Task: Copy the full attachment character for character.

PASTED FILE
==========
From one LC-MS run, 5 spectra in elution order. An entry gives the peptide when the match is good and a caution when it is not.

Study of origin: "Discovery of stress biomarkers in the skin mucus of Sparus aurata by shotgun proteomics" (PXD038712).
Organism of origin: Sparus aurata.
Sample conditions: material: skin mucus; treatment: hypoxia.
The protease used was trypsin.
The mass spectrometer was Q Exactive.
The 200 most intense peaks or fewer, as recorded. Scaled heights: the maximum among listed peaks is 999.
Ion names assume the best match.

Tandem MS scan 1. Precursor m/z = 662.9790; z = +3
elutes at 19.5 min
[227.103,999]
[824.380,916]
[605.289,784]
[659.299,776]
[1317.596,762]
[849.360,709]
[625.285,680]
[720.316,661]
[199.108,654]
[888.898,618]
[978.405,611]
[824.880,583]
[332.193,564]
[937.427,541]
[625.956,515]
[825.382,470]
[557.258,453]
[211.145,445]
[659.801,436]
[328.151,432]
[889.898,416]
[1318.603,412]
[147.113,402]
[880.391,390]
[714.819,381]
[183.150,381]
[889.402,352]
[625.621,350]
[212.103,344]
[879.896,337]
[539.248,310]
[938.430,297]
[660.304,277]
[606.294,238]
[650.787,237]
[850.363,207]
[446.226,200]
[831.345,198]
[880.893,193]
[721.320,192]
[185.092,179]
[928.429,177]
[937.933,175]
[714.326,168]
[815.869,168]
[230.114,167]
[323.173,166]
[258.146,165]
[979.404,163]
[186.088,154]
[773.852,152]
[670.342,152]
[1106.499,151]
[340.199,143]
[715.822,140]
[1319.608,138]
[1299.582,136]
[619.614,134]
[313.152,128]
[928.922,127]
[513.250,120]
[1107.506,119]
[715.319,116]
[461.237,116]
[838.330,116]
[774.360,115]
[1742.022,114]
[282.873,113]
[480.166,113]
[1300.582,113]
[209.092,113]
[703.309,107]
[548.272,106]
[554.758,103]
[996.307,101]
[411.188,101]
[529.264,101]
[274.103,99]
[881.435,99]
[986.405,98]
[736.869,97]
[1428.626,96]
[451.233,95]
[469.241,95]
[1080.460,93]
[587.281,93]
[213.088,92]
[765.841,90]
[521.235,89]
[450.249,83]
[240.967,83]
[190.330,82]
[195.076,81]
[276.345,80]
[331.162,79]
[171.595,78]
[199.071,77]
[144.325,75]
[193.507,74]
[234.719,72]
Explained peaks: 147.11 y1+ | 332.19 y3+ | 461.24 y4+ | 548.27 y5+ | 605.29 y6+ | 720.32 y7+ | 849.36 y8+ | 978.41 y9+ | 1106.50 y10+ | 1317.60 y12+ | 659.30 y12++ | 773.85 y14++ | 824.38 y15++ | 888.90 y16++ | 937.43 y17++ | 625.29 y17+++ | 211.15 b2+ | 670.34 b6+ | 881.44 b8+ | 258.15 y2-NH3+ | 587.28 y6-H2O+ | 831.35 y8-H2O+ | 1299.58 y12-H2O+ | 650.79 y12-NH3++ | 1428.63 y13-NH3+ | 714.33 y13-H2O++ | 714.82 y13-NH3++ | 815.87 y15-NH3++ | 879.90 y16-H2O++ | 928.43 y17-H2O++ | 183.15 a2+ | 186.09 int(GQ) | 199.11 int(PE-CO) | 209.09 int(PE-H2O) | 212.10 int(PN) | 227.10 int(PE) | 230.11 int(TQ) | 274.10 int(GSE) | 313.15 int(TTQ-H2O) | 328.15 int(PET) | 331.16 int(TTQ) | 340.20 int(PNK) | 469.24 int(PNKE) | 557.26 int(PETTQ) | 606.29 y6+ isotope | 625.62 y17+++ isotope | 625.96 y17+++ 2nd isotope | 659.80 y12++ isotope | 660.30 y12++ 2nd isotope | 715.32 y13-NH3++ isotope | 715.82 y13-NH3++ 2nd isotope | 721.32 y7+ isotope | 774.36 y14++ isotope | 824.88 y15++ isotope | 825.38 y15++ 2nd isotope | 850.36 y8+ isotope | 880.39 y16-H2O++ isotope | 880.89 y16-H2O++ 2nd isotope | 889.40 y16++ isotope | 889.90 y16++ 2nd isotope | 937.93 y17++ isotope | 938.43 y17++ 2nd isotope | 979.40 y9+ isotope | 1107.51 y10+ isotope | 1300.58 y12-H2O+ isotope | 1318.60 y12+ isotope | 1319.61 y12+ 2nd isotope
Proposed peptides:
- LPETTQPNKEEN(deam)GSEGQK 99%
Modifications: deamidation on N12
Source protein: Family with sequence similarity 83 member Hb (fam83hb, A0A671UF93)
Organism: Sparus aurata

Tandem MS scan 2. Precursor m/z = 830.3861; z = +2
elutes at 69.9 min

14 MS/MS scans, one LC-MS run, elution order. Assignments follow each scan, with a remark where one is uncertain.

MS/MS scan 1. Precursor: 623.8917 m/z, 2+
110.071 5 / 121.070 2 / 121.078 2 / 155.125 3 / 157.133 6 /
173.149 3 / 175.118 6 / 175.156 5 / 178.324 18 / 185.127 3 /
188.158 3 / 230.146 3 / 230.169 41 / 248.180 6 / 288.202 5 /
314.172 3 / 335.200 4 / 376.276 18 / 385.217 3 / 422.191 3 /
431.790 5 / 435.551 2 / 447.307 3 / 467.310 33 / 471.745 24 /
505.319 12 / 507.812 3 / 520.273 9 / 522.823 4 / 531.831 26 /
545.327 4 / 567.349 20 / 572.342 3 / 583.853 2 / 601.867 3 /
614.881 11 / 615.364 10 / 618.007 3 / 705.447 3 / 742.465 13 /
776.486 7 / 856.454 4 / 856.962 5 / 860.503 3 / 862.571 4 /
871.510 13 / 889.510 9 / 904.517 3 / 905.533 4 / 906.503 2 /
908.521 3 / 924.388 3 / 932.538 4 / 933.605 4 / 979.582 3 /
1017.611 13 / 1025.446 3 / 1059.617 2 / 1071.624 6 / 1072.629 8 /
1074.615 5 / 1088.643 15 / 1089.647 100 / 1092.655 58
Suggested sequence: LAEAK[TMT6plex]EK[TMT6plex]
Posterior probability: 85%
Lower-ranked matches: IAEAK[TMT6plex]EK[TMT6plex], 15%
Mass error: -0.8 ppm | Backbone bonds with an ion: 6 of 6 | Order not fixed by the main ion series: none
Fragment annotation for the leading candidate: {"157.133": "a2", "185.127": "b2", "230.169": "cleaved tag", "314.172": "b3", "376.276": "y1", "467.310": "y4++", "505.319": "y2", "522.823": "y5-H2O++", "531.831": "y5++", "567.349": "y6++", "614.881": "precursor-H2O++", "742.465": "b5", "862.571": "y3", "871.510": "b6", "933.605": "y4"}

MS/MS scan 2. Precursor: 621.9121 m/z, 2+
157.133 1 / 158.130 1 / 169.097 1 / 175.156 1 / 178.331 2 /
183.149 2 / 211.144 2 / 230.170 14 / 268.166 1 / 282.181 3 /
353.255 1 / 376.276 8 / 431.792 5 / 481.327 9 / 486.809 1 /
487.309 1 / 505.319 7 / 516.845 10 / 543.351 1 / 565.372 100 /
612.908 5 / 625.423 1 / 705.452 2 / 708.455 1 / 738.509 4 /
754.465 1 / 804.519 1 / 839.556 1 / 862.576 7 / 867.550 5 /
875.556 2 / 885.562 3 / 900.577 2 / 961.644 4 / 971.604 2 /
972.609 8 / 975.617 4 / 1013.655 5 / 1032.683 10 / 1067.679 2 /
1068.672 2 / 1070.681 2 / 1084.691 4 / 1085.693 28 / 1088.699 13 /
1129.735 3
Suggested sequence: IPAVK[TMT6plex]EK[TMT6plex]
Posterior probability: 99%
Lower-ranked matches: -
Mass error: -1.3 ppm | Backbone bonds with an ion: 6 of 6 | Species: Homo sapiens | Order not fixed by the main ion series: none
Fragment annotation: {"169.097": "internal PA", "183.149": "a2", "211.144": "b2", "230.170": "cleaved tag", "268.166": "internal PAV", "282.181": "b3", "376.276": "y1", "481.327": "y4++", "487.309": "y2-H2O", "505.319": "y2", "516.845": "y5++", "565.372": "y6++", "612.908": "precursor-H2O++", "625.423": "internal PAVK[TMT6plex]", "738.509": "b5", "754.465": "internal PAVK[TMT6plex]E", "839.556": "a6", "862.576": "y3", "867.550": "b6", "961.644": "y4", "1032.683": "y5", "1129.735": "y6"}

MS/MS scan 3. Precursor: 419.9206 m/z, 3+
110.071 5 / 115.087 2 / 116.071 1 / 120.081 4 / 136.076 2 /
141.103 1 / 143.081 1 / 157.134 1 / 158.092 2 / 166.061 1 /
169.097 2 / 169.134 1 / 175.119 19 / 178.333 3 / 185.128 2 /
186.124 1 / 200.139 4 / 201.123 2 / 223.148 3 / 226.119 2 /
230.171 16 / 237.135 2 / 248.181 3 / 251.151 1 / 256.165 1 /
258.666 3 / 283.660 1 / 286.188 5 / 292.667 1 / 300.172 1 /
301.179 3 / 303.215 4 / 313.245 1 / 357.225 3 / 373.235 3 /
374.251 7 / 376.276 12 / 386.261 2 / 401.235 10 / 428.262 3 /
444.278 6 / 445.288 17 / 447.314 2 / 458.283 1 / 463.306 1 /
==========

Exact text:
From one LC-MS run, 5 spectra in elution order. An entry gives the peptide when the match is good and a caution when it is not.

Study of origin: "Discovery of stress biomarkers in the skin mucus of Sparus aurata by shotgun proteomics" (PXD038712).
Organism of origin: Sparus aurata.
Sample conditions: material: skin mucus; treatment: hypoxia.
The protease used was trypsin.
The mass spectrometer was Q Exactive.
The 200 most intense peaks or fewer, as recorded. Scaled heights: the maximum among listed peaks is 999.
Ion names assume the best match.

Tandem MS scan 1. Precursor m/z = 662.9790; z = +3
elutes at 19.5 min
[227.103,999]
[824.380,916]
[605.289,784]
[659.299,776]
[1317.596,762]
[849.360,709]
[625.285,680]
[720.316,661]
[199.108,654]
[888.898,618]
[978.405,611]
[824.880,583]
[332.193,564]
[937.427,541]
[625.956,515]
[825.382,470]
[557.258,453]
[211.145,445]
[659.801,436]
[328.151,432]
[889.898,416]
[1318.603,412]
[147.113,402]
[880.391,390]
[714.819,381]
[183.150,381]
[889.402,352]
[625.621,350]
[212.103,344]
[879.896,337]
[539.248,310]
[938.430,297]
[660.304,277]
[606.294,238]
[650.787,237]
[850.363,207]
[446.226,200]
[831.345,198]
[880.893,193]
[721.320,192]
[185.092,179]
[928.429,177]
[937.933,175]
[714.326,168]
[815.869,168]
[230.114,167]
[323.173,166]
[258.146,165]
[979.404,163]
[186.088,154]
[773.852,152]
[670.342,152]
[1106.499,151]
[340.199,143]
[715.822,140]
[1319.608,138]
[1299.582,136]
[619.614,134]
[313.152,128]
[928.922,127]
[513.250,120]
[1107.506,119]
[715.319,116]
[461.237,116]
[838.330,116]
[774.360,115]
[1742.022,114]
[282.873,113]
[480.166,113]
[1300.582,113]
[209.092,113]
[703.309,107]
[548.272,106]
[554.758,103]
[996.307,101]
[411.188,101]
[529.264,101]
[274.103,99]
[881.435,99]
[986.405,98]
[736.869,97]
[1428.626,96]
[451.233,95]
[469.241,95]
[1080.460,93]
[587.281,93]
[213.088,92]
[765.841,90]
[521.235,89]
[450.249,83]
[240.967,83]
[190.330,82]
[195.076,81]
[276.345,80]
[331.162,79]
[171.595,78]
[199.071,77]
[144.325,75]
[193.507,74]
[234.719,72]
Explained peaks: 147.11 y1+ | 332.19 y3+ | 461.24 y4+ | 548.27 y5+ | 605.29 y6+ | 720.32 y7+ | 849.36 y8+ | 978.41 y9+ | 1106.50 y10+ | 1317.60 y12+ | 659.30 y12++ | 773.85 y14++ | 824.38 y15++ | 888.90 y16++ | 937.43 y17++ | 625.29 y17+++ | 211.15 b2+ | 670.34 b6+ | 881.44 b8+ | 258.15 y2-NH3+ | 587.28 y6-H2O+ | 831.35 y8-H2O+ | 1299.58 y12-H2O+ | 650.79 y12-NH3++ | 1428.63 y13-NH3+ | 714.33 y13-H2O++ | 714.82 y13-NH3++ | 815.87 y15-NH3++ | 879.90 y16-H2O++ | 928.43 y17-H2O++ | 183.15 a2+ | 186.09 int(GQ) | 199.11 int(PE-CO) | 209.09 int(PE-H2O) | 212.10 int(PN) | 227.10 int(PE) | 230.11 int(TQ) | 274.10 int(GSE) | 313.15 int(TTQ-H2O) | 328.15 int(PET) | 331.16 int(TTQ) | 340.20 int(PNK) | 469.24 int(PNKE) | 557.26 int(PETTQ) | 606.29 y6+ isotope | 625.62 y17+++ isotope | 625.96 y17+++ 2nd isotope | 659.80 y12++ isotope | 660.30 y12++ 2nd isotope | 715.32 y13-NH3++ isotope | 715.82 y13-NH3++ 2nd isotope | 721.32 y7+ isotope | 774.36 y14++ isotope | 824.88 y15++ isotope | 825.38 y15++ 2nd isotope | 850.36 y8+ isotope | 880.39 y16-H2O++ isotope | 880.89 y16-H2O++ 2nd isotope | 889.40 y16++ isotope | 889.90 y16++ 2nd isotope | 937.93 y17++ isotope | 938.43 y17++ 2nd isotope | 979.40 y9+ isotope | 1107.51 y10+ isotope | 1300.58 y12-H2O+ isotope | 1318.60 y12+ isotope | 1319.61 y12+ 2nd isotope
Proposed peptides:
- LPETTQPNKEEN(deam)GSEGQK 99%
Modifications: deamidation on N12
Source protein: Family with sequence similarity 83 member Hb (fam83hb, A0A671UF93)
Organism: Sparus aurata

Tandem MS scan 2. Precursor m/z = 830.3861; z = +2
elutes at 69.9 min

14 MS/MS scans, one LC-MS run, elution order. Assignments follow each scan, with a remark where one is uncertain.

MS/MS scan 1. Precursor: 623.8917 m/z, 2+
110.071 5 / 121.070 2 / 121.078 2 / 155.125 3 / 157.133 6 /
173.149 3 / 175.118 6 / 175.156 5 / 178.324 18 / 185.127 3 /
188.158 3 / 230.146 3 / 230.169 41 / 248.180 6 / 288.202 5 /
314.172 3 / 335.200 4 / 376.276 18 / 385.217 3 / 422.191 3 /
431.790 5 / 435.551 2 / 447.307 3 / 467.310 33 / 471.745 24 /
505.319 12 / 507.812 3 / 520.273 9 / 522.823 4 / 531.831 26 /
545.327 4 / 567.349 20 / 572.342 3 / 583.853 2 / 601.867 3 /
614.881 11 / 615.364 10 / 618.007 3 / 705.447 3 / 742.465 13 /
776.486 7 / 856.454 4 / 856.962 5 / 860.503 3 / 862.571 4 /
871.510 13 / 889.510 9 / 904.517 3 / 905.533 4 / 906.503 2 /
908.521 3 / 924.388 3 / 932.538 4 / 933.605 4 / 979.582 3 /
1017.611 13 / 1025.446 3 / 1059.617 2 / 1071.624 6 / 1072.629 8 /
1074.615 5 / 1088.643 15 / 1089.647 100 / 1092.655 58
Suggested sequence: LAEAK[TMT6plex]EK[TMT6plex]
Posterior probability: 85%
Lower-ranked matches: IAEAK[TMT6plex]EK[TMT6plex], 15%
Mass error: -0.8 ppm | Backbone bonds with an ion: 6 of 6 | Order not fixed by the main ion series: none
Fragment annotation for the leading candidate: {"157.133": "a2", "185.127": "b2", "230.169": "cleaved tag", "314.172": "b3", "376.276": "y1", "467.310": "y4++", "505.319": "y2", "522.823": "y5-H2O++", "531.831": "y5++", "567.349": "y6++", "614.881": "precursor-H2O++", "742.465": "b5", "862.571": "y3", "871.510": "b6", "933.605": "y4"}

MS/MS scan 2. Precursor: 621.9121 m/z, 2+
157.133 1 / 158.130 1 / 169.097 1 / 175.156 1 / 178.331 2 /
183.149 2 / 211.144 2 / 230.170 14 / 268.166 1 / 282.181 3 /
353.255 1 / 376.276 8 / 431.792 5 / 481.327 9 / 486.809 1 /
487.309 1 / 505.319 7 / 516.845 10 / 543.351 1 / 565.372 100 /
612.908 5 / 625.423 1 / 705.452 2 / 708.455 1 / 738.509 4 /
754.465 1 / 804.519 1 / 839.556 1 / 862.576 7 / 867.550 5 /
875.556 2 / 885.562 3 / 900.577 2 / 961.644 4 / 971.604 2 /
972.609 8 / 975.617 4 / 1013.655 5 / 1032.683 10 / 1067.679 2 /
1068.672 2 / 1070.681 2 / 1084.691 4 / 1085.693 28 / 1088.699 13 /
1129.735 3
Suggested sequence: IPAVK[TMT6plex]EK[TMT6plex]
Posterior probability: 99%
Lower-ranked matches: -
Mass error: -1.3 ppm | Backbone bonds with an ion: 6 of 6 | Species: Homo sapiens | Order not fixed by the main ion series: none
Fragment annotation: {"169.097": "internal PA", "183.149": "a2", "211.144": "b2", "230.170": "cleaved tag", "268.166": "internal PAV", "282.181": "b3", "376.276": "y1", "481.327": "y4++", "487.309": "y2-H2O", "505.319": "y2", "516.845": "y5++", "565.372": "y6++", "612.908": "precursor-H2O++", "625.423": "internal PAVK[TMT6plex]", "738.509": "b5", "754.465": "internal PAVK[TMT6plex]E", "839.556": "a6", "862.576": "y3", "867.550": "b6", "961.644": "y4", "1032.683": "y5", "1129.735": "y6"}

MS/MS scan 3. Precursor: 419.9206 m/z, 3+
110.071 5 / 115.087 2 / 116.071 1 / 120.081 4 / 136.076 2 /
141.103 1 / 143.081 1 / 157.134 1 / 158.092 2 / 166.061 1 /
169.097 2 / 169.134 1 / 175.119 19 / 178.333 3 / 185.128 2 /
186.124 1 / 200.139 4 / 201.123 2 / 223.148 3 / 226.119 2 /
230.171 16 / 237.135 2 / 248.181 3 / 251.151 1 / 256.165 1 /
258.666 3 / 283.660 1 / 286.188 5 / 292.667 1 / 300.172 1 /
301.179 3 / 303.215 4 / 313.245 1 / 357.225 3 / 373.235 3 /
374.251 7 / 376.276 12 / 386.261 2 / 401.235 10 / 428.262 3 /
444.278 6 / 445.288 17 / 447.314 2 / 458.283 1 / 463.306 1 /